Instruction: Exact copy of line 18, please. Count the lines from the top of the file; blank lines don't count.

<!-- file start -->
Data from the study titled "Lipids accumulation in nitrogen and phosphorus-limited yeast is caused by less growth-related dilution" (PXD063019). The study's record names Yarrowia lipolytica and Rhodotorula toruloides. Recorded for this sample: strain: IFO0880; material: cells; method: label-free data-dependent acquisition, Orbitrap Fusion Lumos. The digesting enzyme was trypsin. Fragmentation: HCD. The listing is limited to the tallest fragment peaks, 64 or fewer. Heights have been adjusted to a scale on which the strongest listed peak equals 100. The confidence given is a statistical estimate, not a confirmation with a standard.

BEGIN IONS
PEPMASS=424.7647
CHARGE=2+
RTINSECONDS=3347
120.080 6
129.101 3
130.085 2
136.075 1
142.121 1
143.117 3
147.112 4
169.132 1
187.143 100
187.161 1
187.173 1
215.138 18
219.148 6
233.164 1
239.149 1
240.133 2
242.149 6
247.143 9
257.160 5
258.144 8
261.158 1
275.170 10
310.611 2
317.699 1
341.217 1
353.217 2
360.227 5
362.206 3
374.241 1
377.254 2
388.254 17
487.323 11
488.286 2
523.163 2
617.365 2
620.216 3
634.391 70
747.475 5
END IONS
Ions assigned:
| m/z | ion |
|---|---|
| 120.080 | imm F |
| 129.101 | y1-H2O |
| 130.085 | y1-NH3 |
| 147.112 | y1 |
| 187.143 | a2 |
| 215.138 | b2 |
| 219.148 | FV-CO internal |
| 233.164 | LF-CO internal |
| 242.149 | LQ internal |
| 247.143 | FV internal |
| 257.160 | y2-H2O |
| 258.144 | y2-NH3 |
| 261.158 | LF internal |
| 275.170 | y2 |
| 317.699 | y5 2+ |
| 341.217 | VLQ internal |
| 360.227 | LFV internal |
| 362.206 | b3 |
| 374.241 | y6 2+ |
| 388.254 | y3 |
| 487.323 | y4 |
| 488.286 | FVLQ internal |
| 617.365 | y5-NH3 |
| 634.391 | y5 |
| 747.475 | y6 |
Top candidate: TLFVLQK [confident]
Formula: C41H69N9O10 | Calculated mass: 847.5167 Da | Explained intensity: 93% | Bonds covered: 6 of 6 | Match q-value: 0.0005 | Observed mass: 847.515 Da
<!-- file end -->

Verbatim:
219.148 6